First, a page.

Don’t let its status as a kid’s show deter you: “Steven Universe” is one of the funniest, resonant, action-packed shows on TV. From a deep understanding of its characters to mature, long-running story-arcs to a stellar range of stylistic diversity, “Steven Universe” is also incredibly progressive in relation to gender identity and sexuality. Similarly, it’s one of the kindest shows on TV. There are complex moral lessons that promote both compassion and empathy. All this in eleven-minute episodes, so don’t say it’s a just kid’s show—“Steven Universe” is high art.
Seasons 1 and 2 available on Hulu
3. “Crazy Ex-Girlfriend” (The CW)
With strong, zippy plotting organizing each episode at an efficient pace, and a tour-de-force performance from star/co-creator Rachel Bloom, “Crazy Ex-Girlfriend” is far-too-often overlooked. From its flights of fancy into well-crafted musical comedy, to a comedic consistency that manages to last a whole hour instead of half of one—not to mention a cast where all its members can adeptly shift from zany and loopy to straight-man effectively—“Crazy Ex-Girlfriend” is brimming with eclectic elements that make it a tough match in terms of quality.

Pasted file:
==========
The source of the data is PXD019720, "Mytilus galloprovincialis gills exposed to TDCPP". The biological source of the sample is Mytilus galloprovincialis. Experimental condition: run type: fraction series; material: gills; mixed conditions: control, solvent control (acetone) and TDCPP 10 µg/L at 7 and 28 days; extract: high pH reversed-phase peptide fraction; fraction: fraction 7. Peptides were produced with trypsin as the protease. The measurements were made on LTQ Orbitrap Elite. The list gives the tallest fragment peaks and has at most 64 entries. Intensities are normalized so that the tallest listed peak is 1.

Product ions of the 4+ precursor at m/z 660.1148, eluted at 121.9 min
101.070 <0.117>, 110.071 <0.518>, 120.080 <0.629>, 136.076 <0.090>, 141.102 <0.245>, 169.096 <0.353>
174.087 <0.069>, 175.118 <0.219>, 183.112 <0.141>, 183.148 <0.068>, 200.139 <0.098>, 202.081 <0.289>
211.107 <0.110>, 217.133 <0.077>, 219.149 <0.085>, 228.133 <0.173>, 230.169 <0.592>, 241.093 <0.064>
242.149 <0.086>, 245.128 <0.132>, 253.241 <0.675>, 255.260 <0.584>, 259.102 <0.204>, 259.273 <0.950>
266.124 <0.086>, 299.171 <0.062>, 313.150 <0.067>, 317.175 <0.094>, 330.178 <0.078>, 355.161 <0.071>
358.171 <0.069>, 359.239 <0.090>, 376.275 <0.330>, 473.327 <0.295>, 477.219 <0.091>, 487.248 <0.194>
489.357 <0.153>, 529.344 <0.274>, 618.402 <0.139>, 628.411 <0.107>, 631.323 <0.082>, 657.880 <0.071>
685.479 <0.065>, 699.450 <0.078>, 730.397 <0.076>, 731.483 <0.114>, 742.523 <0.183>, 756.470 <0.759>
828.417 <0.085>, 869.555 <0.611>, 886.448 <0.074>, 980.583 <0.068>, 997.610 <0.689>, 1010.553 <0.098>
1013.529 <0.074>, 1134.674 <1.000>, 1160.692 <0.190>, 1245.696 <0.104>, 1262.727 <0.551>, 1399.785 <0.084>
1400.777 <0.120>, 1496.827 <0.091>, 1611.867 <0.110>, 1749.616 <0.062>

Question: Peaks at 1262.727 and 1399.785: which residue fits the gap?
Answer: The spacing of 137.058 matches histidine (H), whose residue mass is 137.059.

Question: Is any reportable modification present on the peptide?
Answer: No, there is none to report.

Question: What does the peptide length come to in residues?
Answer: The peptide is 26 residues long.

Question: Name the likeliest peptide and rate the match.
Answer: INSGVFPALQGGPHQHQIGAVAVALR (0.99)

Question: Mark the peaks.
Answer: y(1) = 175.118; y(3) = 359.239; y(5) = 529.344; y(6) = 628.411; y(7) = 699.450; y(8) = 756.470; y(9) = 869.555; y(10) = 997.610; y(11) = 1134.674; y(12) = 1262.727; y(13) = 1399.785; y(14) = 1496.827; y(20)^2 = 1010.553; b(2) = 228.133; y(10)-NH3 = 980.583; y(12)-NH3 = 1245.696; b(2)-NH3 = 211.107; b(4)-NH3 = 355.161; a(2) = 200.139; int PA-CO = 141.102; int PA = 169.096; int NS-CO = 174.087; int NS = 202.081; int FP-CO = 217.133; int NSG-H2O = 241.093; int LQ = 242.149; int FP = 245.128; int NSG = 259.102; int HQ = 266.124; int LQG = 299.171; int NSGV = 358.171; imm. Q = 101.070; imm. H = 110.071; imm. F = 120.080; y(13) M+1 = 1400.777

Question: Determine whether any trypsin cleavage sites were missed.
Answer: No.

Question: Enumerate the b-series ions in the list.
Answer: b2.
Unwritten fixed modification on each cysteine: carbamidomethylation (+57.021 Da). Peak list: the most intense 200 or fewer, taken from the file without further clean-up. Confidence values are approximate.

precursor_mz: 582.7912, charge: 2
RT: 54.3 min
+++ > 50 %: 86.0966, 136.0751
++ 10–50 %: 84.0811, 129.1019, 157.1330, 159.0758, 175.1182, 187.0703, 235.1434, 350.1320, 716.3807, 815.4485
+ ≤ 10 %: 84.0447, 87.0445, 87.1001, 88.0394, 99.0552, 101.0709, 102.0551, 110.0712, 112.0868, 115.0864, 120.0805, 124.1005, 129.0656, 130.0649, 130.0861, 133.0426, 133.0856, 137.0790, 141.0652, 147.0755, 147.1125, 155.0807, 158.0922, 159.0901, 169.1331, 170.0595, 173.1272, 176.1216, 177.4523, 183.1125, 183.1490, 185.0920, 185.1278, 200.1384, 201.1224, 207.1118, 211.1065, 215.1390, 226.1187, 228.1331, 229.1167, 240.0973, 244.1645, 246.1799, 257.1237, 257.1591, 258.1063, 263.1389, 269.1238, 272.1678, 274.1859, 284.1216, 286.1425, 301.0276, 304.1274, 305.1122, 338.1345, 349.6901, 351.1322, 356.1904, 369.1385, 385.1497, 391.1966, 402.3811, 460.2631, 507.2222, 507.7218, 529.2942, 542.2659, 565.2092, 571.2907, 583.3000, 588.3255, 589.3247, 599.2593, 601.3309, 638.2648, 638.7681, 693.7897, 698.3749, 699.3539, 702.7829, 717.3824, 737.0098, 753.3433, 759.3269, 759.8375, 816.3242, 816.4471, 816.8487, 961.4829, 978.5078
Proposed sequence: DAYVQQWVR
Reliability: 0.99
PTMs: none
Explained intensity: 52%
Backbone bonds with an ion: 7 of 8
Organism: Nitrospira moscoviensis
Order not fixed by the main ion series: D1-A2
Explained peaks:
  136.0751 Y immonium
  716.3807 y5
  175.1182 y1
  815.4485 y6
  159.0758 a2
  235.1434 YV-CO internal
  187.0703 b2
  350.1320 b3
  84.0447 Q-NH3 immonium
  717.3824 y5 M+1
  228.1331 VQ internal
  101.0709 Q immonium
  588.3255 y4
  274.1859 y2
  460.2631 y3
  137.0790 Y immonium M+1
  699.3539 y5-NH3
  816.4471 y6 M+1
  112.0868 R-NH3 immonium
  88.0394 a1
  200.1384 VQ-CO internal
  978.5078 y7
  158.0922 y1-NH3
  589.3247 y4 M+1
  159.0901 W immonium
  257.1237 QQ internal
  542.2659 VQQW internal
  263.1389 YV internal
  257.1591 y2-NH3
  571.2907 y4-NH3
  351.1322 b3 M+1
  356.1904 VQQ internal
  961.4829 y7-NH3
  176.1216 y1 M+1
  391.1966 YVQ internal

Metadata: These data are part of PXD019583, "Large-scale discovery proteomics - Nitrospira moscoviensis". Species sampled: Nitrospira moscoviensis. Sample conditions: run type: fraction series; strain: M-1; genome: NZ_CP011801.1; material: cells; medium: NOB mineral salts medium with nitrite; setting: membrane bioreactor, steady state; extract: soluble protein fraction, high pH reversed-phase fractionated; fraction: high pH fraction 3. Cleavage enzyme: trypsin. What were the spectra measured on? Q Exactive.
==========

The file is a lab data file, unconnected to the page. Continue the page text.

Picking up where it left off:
Season 1 available on Netflix
2. “The Americans” (FX)
When time passes, people will regret missing out on “The Americans.” This soviet-spy period piece doubles as a family drama and an introspective dive into who we really are beneath the various roles we play. It didn’t surprise loyal fans when it managed to top its unparalleled creative heights in the fourth season. As the series gets deeper into its run—and the secrets harbored by its characters become more exposed—the show figures out in real time how to improve its writing, direction and acting to befit the advancement in narrative stakes. Remember how stunned you were by “Breaking Bad”? “The Americans” is here to fill that hole.
Seasons 1-3 available on Amazon Prime
1. “Atlanta” (FX)
“Atlanta” doesn’t follow the rules. It doesn’t conform to a stable narrative structure, it doesn’t prioritize certain themes and it doesn’t remain content to side with the realistic or the surreal. Nevertheless, it created the most satisfying, understated story-arc on TV this year. In just ten episodes, creator/star/writer/director Donald Glover kept audiences on the edge about what this series, ostensibly about a struggling hip hop manager’s quest for success, was capable of. Each episode invited the possibility that it might be different from every other one, even as it felt akin to a greater message. Every character had the distinction of a rich inner life, no matter how small the part. It brought a specific perspective on African-American culture in a world where they’re underrepresented, and criticized audiences for not understanding. “Atlanta” is completely original, and because of this it produced something TV has never seen before.
Season 1 available on FX Network